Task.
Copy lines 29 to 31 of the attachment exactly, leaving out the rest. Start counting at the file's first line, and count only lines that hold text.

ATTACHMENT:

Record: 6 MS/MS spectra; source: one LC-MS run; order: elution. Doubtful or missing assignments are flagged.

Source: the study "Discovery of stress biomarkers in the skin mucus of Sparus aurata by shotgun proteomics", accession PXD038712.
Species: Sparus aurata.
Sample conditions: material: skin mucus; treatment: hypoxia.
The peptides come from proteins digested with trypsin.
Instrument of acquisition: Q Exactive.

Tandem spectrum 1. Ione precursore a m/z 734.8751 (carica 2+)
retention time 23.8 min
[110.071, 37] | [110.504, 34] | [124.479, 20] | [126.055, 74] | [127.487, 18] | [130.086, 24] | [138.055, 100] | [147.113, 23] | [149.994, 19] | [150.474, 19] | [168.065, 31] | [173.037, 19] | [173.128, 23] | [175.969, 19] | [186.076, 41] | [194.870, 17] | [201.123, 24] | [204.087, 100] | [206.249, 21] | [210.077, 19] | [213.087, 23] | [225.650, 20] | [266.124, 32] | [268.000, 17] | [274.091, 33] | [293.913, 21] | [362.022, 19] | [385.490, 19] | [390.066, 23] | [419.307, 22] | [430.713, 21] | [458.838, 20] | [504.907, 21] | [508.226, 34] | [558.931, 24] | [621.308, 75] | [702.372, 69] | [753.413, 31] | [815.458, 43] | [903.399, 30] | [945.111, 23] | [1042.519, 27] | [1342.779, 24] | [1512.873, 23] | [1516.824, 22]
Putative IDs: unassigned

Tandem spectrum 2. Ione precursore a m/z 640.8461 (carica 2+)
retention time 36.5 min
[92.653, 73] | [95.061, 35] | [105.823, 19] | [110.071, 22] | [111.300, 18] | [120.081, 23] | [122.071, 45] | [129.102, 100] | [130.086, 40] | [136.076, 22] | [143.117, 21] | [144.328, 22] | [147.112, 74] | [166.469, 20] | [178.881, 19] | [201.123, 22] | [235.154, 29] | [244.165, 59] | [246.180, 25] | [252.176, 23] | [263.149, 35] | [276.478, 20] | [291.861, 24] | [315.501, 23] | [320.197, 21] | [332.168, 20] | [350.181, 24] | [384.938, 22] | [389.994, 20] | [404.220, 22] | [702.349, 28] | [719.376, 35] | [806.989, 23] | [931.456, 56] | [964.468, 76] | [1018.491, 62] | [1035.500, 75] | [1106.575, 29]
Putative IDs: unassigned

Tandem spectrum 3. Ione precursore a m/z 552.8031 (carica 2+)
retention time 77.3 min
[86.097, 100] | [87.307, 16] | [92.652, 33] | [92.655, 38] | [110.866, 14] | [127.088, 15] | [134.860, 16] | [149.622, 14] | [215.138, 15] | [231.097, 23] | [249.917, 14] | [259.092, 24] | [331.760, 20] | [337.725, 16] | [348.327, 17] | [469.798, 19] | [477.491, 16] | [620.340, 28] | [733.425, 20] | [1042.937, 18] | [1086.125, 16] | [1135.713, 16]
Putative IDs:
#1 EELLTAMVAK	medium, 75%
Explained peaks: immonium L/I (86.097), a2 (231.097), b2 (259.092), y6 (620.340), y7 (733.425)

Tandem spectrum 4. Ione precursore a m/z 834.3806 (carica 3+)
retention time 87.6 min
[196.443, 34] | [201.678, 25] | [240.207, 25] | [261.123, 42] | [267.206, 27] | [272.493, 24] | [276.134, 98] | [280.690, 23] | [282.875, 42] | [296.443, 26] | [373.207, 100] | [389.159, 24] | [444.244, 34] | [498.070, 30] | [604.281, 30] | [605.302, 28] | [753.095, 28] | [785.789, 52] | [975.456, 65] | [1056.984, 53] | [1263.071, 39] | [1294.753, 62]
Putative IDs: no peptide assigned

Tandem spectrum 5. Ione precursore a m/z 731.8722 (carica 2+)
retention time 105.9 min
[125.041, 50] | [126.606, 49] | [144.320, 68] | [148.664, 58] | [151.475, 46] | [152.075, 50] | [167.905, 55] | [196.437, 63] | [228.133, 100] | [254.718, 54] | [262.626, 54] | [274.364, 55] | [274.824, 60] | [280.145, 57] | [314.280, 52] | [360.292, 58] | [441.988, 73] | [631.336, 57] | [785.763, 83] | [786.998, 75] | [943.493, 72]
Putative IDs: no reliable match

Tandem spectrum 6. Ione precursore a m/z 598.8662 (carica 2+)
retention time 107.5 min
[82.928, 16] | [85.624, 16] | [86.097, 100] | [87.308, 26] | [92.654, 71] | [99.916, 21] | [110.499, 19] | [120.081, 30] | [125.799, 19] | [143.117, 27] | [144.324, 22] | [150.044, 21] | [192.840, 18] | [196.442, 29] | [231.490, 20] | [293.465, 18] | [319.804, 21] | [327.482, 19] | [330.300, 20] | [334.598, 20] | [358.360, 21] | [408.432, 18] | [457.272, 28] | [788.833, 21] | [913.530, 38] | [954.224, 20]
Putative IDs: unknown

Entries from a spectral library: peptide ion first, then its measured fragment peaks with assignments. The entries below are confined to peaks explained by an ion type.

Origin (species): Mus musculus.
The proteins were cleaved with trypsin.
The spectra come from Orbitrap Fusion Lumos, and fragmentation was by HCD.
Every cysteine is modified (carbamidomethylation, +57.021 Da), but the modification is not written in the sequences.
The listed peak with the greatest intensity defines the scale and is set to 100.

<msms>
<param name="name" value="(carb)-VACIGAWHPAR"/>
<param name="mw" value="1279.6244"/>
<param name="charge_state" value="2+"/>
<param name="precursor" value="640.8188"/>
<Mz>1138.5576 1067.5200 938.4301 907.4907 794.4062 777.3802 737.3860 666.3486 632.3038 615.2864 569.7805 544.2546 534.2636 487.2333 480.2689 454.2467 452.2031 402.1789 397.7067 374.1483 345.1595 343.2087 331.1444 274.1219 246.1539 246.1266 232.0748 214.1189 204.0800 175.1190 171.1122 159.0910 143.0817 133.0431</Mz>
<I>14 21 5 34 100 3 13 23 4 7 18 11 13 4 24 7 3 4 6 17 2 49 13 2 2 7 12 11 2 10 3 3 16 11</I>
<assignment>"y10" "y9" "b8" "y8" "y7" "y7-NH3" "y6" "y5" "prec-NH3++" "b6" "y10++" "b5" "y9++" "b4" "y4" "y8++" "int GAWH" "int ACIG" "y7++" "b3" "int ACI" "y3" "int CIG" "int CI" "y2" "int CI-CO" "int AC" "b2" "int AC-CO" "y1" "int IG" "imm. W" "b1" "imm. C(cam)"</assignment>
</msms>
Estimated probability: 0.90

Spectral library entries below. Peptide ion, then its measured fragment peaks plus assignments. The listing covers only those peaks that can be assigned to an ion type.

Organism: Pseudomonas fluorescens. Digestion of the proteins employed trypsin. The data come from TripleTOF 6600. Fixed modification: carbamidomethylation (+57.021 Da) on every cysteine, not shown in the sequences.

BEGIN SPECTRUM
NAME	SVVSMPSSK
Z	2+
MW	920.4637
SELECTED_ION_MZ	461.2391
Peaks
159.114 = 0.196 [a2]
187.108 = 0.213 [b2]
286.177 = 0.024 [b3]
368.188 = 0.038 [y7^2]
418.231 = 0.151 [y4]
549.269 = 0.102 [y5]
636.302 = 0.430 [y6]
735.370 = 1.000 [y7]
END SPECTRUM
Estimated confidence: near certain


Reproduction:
Tandem spectrum 6. Ione precursore a m/z 598.8662 (carica 2+)
retention time 107.5 min
[82.928, 16] | [85.624, 16] | [86.097, 100] | [87.308, 26] | [92.654, 71] | [99.916, 21] | [110.499, 19] | [120.081, 30] | [125.799, 19] | [143.117, 27] | [144.324, 22] | [150.044, 21] | [192.840, 18] | [196.442, 29] | [231.490, 20] | [293.465, 18] | [319.804, 21] | [327.482, 19] | [330.300, 20] | [334.598, 20] | [358.360, 21] | [408.432, 18] | [457.272, 28] | [788.833, 21] | [913.530, 38] | [954.224, 20]